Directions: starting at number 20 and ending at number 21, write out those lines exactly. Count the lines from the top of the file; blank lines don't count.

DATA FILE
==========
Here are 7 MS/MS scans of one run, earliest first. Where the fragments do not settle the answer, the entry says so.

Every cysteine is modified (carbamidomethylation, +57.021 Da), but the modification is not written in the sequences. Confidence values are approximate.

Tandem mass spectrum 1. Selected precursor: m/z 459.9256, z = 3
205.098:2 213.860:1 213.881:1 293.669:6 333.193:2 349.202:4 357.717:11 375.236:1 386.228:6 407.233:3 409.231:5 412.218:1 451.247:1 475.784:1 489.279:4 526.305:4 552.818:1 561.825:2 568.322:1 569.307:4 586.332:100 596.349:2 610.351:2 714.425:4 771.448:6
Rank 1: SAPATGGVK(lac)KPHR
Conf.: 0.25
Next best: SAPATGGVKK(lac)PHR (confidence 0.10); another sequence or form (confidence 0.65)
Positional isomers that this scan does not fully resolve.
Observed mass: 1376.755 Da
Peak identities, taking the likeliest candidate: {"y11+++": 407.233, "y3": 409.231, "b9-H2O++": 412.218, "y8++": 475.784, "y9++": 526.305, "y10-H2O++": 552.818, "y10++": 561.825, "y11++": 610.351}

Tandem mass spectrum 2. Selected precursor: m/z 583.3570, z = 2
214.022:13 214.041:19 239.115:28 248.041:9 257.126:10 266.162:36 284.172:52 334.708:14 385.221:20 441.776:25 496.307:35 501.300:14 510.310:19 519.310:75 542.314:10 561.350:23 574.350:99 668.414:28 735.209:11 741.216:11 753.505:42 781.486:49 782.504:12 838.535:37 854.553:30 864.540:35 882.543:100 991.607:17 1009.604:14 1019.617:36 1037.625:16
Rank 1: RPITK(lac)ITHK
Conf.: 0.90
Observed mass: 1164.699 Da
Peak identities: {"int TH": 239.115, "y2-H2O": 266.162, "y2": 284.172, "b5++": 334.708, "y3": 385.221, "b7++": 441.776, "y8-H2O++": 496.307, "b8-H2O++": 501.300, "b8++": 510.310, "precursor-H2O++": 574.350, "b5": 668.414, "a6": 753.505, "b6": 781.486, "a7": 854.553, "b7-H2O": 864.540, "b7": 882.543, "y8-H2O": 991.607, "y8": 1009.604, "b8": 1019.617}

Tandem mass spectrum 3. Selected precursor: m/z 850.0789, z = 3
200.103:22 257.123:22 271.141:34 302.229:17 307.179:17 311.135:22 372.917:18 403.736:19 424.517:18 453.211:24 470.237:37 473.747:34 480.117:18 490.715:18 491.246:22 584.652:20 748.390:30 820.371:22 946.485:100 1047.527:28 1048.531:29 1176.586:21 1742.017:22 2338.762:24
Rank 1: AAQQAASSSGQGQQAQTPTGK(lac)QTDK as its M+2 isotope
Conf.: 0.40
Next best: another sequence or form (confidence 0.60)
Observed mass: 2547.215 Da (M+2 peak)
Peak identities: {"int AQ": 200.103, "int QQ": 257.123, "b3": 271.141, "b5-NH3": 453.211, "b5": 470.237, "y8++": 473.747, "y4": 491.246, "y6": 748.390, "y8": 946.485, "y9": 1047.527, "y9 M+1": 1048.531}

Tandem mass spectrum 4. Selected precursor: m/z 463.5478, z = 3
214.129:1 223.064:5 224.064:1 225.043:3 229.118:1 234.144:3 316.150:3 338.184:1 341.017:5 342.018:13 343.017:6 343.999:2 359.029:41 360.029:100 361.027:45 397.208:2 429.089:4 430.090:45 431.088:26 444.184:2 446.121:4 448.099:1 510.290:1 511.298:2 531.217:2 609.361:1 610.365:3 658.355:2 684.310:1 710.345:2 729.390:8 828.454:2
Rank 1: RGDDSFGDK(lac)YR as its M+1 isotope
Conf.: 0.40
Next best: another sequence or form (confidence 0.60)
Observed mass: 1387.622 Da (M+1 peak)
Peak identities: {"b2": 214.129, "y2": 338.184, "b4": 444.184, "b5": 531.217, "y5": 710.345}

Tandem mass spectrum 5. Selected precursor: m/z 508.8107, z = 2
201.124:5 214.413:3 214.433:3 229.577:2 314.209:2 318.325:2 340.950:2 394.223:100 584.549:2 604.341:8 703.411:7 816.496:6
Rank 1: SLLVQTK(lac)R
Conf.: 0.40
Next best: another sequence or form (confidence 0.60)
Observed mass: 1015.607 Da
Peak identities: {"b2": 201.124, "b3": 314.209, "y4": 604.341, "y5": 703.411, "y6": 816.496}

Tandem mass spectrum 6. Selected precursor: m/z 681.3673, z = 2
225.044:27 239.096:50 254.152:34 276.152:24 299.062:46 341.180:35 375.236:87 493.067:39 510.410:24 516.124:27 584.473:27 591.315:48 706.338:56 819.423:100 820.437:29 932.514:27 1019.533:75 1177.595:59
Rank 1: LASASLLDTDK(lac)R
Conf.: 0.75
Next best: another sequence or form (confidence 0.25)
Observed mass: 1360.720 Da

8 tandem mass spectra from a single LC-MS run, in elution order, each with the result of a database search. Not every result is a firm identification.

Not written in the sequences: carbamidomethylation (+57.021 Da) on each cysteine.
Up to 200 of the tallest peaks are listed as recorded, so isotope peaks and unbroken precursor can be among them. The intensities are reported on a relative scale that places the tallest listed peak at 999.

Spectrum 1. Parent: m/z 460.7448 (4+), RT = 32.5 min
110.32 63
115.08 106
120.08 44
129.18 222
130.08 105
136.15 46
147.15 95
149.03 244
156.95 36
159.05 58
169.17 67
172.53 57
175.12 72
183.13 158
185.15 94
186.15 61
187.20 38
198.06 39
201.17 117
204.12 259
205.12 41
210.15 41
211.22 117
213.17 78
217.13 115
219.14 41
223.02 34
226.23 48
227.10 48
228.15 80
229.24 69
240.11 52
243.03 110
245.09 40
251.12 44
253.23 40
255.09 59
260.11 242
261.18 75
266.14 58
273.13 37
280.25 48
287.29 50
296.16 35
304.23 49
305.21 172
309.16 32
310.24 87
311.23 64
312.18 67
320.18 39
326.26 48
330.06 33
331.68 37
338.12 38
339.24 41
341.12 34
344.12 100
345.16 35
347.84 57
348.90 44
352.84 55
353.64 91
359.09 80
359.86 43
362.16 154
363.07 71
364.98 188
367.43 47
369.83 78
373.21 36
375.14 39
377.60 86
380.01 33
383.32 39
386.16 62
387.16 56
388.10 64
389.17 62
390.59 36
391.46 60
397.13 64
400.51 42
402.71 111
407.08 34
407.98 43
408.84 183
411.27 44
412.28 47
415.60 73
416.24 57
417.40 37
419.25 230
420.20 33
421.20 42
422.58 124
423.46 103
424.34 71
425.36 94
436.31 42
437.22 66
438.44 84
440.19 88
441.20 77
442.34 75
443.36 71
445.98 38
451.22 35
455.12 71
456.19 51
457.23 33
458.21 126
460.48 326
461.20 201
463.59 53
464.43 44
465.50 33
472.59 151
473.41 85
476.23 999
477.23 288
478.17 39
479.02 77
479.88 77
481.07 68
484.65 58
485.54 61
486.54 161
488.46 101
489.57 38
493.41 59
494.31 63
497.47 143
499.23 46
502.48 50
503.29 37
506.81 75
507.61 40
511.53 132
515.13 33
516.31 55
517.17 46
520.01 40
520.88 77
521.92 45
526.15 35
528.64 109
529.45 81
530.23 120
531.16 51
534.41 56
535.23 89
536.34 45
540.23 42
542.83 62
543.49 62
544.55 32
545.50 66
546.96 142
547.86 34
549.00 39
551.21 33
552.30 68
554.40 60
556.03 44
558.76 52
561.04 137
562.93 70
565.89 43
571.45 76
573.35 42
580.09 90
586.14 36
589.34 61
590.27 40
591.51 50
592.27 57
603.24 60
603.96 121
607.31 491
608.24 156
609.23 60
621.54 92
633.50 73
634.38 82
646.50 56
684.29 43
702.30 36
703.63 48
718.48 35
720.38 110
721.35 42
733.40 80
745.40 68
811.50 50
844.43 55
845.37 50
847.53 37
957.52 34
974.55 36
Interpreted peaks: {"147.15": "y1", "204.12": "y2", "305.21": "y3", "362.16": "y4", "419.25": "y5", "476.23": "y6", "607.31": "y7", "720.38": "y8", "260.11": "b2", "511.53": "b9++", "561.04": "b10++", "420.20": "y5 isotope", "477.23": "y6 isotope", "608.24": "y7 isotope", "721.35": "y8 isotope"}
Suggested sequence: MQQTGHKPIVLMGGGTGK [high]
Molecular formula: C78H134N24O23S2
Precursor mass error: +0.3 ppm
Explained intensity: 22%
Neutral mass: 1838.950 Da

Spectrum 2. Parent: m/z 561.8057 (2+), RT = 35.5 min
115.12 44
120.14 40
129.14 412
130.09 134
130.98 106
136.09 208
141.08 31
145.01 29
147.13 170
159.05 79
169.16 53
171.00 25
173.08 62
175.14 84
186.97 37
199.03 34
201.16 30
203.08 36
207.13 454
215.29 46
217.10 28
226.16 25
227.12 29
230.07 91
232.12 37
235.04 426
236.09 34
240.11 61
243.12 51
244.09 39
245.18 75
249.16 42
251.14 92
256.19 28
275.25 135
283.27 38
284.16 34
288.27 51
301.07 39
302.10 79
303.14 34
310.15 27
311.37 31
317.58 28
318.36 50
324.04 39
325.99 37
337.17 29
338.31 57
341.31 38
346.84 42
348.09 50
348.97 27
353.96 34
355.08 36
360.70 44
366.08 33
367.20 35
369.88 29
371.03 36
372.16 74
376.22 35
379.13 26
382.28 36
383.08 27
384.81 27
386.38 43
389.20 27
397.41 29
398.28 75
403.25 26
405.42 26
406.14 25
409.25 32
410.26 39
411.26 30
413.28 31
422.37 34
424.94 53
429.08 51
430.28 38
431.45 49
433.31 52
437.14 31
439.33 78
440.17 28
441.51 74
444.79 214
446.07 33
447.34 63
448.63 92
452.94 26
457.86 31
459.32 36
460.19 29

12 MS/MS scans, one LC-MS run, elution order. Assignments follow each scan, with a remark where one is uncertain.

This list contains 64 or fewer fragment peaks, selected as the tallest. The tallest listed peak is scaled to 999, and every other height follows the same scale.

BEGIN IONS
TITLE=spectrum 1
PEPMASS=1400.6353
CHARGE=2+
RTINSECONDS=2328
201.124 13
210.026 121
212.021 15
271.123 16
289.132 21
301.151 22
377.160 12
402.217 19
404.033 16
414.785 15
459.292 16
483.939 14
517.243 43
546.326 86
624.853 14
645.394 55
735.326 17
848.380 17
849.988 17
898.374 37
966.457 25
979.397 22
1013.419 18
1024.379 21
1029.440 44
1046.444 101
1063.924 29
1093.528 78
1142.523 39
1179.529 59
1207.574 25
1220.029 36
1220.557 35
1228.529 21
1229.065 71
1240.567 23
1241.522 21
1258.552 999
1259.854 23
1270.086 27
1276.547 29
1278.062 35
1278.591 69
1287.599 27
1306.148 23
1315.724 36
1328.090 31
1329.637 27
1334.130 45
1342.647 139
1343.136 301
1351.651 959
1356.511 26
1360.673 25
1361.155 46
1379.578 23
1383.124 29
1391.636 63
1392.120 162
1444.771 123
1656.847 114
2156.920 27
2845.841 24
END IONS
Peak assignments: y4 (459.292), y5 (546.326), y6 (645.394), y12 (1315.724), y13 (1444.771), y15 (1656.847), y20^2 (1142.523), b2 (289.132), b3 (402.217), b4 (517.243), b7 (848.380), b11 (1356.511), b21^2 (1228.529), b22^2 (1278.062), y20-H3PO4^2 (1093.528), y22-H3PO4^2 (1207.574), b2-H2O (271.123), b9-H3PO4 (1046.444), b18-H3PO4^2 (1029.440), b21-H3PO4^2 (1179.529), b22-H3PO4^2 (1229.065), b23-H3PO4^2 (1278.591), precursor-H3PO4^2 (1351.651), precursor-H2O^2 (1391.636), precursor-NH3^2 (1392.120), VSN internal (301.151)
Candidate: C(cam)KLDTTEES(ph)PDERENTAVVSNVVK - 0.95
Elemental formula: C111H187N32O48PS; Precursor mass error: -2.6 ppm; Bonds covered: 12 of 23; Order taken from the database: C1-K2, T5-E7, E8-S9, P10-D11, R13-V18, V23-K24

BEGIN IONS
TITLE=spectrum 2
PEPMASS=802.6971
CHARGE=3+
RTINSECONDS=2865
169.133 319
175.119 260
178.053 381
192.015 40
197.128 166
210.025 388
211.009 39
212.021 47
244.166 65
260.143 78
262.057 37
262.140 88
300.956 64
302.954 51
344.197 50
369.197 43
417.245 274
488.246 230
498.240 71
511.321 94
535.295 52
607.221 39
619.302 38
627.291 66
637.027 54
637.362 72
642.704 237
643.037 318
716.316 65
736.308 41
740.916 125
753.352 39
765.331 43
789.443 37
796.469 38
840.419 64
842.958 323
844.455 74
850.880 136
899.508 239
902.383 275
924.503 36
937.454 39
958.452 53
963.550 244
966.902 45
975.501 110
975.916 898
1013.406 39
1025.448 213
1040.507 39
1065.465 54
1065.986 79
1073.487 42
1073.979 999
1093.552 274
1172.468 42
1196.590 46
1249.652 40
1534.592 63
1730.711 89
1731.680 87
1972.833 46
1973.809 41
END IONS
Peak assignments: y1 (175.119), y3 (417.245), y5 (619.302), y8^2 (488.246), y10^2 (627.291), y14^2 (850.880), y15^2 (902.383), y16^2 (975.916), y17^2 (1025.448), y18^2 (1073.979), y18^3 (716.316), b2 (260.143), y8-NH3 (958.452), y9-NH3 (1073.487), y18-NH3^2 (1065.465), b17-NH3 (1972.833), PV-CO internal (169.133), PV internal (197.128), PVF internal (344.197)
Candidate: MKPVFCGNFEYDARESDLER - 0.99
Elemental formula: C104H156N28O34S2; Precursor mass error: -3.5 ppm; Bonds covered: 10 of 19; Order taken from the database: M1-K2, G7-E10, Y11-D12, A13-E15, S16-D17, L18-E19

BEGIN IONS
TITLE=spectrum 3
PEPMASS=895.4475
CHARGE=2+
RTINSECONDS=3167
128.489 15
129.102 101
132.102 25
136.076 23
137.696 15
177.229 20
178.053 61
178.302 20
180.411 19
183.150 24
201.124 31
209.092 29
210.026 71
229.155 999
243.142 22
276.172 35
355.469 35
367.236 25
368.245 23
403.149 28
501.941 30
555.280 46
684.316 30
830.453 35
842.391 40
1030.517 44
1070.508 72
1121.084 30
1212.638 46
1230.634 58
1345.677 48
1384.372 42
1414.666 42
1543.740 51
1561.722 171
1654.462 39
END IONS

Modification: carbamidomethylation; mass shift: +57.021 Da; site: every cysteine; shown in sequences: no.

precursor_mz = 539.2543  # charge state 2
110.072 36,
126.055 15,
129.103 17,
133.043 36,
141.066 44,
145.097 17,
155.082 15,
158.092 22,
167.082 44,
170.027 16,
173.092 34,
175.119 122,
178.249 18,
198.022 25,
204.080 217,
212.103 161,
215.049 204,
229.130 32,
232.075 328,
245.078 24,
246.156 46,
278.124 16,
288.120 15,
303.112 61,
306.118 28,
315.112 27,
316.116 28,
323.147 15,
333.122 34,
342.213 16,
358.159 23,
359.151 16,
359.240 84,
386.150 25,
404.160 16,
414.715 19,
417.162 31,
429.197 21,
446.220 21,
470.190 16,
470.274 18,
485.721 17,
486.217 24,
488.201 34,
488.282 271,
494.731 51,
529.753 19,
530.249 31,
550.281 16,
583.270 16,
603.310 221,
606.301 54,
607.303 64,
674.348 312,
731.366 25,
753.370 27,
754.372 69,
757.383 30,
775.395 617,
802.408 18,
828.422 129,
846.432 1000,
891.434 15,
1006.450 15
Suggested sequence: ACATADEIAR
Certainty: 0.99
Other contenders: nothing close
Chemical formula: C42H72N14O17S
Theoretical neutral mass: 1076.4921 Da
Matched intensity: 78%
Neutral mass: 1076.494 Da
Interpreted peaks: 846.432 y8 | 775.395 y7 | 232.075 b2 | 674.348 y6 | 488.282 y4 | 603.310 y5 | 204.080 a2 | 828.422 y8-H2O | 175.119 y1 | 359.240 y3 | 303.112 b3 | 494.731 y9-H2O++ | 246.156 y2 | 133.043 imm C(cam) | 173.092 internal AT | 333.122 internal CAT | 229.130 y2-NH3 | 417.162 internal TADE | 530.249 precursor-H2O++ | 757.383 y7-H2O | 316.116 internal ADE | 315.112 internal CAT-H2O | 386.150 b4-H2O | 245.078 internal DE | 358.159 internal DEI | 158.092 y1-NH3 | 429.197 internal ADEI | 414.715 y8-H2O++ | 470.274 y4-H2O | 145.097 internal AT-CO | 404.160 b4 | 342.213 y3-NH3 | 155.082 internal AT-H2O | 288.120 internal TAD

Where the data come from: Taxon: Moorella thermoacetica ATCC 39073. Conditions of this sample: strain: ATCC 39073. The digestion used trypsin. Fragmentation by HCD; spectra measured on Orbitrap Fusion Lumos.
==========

Conf.: 0.40
Next best: another sequence or form (confidence 0.60)